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When Yaks Attack

: Tracy Beckerman on

I was sitting at my desk writing, with my trusty dog lying on the floor by my side, when suddenly I heard this sound like someone was letting the air out of a tire. It went on for about five seconds and then stopped. I looked around the room to see if there was a gas leak or something ... and that's when I smelled it. It was like a cross between a toxic waste dump and a festering swamp. It was so bad my eyes began to cloud over and my eyebrows started to fall out of their follicles. That's when I realized it WAS a gas leak. But it wasn't a gas leak from the pipes. It was a gas leak from the dog. I looked down at him and saw that he hadn't moved a muscle, hadn't even twitched. I had to wonder, how could something that noxious escape from his nether regions and not sear the hair off his tail?

Fortunately, because of the pandemic, I still had some face masks handy, and I put one on before my nose hairs got singed and I lost all sense of smell, although right then, that would not have been a bad thing.

Meanwhile, I couldn't figure out what had caused him to pass gas that was a veritable weapon of mass destruction. And then I remembered I had ordered a bone for him online that was made of yak milk. The yak, of course, is not an animal we would generally run into here, so yak milk is not widely available. This is probably because no one wants to get close enough to a yak to milk it. But the online pet store I ordered from said yak milk bones are easily digestible and great for big chewers like my dog. It said nothing about the fact that while yak milk bones might be easily digestible, they have a residual effect that results in flatulence that could flatten a World Wrestling Entertainment champion.

Naturally, I would feel bad if my dog were physically distressed by the Yak Yucks, as I decided to call them. But he seemed completely unfazed by his nuclear butt emissions. It occurred to me that a dog that liked to roll in dead things in the yard probably wouldn't care if he made my house smell like a bog. However, I would feel guilty if he wiped out the entire planet with his gas, which was a distinct possibility considering how it was affecting me.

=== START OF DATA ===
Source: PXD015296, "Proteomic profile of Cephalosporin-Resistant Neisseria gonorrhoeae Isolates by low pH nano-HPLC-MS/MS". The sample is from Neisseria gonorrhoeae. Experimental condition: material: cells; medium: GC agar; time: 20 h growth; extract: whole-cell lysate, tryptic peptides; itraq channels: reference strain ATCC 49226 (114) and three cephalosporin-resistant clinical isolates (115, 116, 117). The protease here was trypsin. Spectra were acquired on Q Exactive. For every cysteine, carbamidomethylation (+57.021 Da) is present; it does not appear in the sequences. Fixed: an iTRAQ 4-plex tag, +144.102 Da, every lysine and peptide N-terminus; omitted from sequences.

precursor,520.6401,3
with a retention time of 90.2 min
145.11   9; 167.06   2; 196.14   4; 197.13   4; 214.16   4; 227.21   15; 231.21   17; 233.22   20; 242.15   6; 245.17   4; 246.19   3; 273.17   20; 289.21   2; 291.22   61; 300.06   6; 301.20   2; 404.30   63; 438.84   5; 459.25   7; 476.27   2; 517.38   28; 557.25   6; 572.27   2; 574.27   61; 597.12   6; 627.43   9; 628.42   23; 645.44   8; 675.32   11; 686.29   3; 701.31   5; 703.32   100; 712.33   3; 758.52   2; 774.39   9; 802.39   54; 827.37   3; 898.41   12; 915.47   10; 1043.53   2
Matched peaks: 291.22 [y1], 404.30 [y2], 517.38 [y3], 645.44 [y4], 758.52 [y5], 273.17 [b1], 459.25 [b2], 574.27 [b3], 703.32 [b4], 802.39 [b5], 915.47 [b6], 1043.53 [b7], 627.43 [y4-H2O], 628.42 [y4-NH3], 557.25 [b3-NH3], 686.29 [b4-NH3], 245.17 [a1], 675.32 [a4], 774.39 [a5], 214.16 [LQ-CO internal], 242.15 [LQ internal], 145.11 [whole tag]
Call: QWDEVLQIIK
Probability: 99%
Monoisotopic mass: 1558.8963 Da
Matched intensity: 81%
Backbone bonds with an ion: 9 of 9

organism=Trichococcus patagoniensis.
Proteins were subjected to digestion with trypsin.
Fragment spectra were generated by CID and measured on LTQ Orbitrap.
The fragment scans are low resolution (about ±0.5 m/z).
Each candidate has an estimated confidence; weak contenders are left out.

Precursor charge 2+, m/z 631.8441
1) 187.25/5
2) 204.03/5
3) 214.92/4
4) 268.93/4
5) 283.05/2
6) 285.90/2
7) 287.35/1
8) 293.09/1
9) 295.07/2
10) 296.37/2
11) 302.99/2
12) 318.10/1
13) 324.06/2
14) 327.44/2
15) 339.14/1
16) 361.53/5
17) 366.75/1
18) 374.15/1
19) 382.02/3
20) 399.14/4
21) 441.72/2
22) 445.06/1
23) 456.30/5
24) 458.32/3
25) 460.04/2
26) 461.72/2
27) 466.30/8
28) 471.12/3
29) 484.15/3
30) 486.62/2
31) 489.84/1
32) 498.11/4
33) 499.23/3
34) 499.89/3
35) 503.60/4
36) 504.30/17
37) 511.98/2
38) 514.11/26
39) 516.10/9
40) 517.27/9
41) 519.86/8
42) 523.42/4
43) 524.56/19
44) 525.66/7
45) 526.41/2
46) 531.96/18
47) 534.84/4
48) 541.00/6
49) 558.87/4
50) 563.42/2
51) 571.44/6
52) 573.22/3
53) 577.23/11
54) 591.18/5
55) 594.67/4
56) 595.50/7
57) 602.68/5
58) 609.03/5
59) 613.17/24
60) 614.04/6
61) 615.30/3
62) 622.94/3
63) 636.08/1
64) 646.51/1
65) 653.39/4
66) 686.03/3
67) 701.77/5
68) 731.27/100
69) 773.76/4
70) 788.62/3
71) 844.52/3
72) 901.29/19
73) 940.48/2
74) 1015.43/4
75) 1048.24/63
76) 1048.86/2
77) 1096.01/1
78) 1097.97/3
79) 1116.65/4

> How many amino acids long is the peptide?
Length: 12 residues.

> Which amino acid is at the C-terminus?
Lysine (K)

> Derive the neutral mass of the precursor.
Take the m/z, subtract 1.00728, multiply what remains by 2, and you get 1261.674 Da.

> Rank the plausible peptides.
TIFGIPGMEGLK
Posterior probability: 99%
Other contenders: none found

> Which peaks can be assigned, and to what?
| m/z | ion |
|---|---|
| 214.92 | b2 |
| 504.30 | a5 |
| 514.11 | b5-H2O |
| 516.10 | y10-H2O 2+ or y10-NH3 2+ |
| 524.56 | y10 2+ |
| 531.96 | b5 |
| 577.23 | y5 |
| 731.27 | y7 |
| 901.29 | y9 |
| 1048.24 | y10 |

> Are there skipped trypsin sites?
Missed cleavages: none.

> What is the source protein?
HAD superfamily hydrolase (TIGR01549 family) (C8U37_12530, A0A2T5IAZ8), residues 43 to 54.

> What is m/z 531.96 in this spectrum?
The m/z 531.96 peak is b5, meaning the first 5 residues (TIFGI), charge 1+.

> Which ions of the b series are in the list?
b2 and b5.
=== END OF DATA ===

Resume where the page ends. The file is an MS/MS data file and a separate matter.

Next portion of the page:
I decided I needed to consult with my veterinarian before things got worse, and by worse, I mean caused the paint to peel off my walls and the tile to buckle on my floors. She said if he had no symptoms other than gas, it was OK to give the dog some Gas-X to remedy the gas leak.

Later, when my husband got home, the dog's gas had dissipated, but the house still smelled a little like a men's locker room after the Super Bowl.

"What's that smell?" he said, pinching his nose.

"We had a gas leak," I said.

 

"Did you call the gas company?" he asked.

"Something like that," I replied.

"What did they say?"

"Shut off the main valve," I said. "And don't give the dog any more yak."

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Tracy Beckerman is the author of the Amazon Bestseller, "Barking at the Moon: A Story of Life, Love, and Kibble," available on Amazon and Barnes and Noble online! You can visit her at www.tracybeckerman.com.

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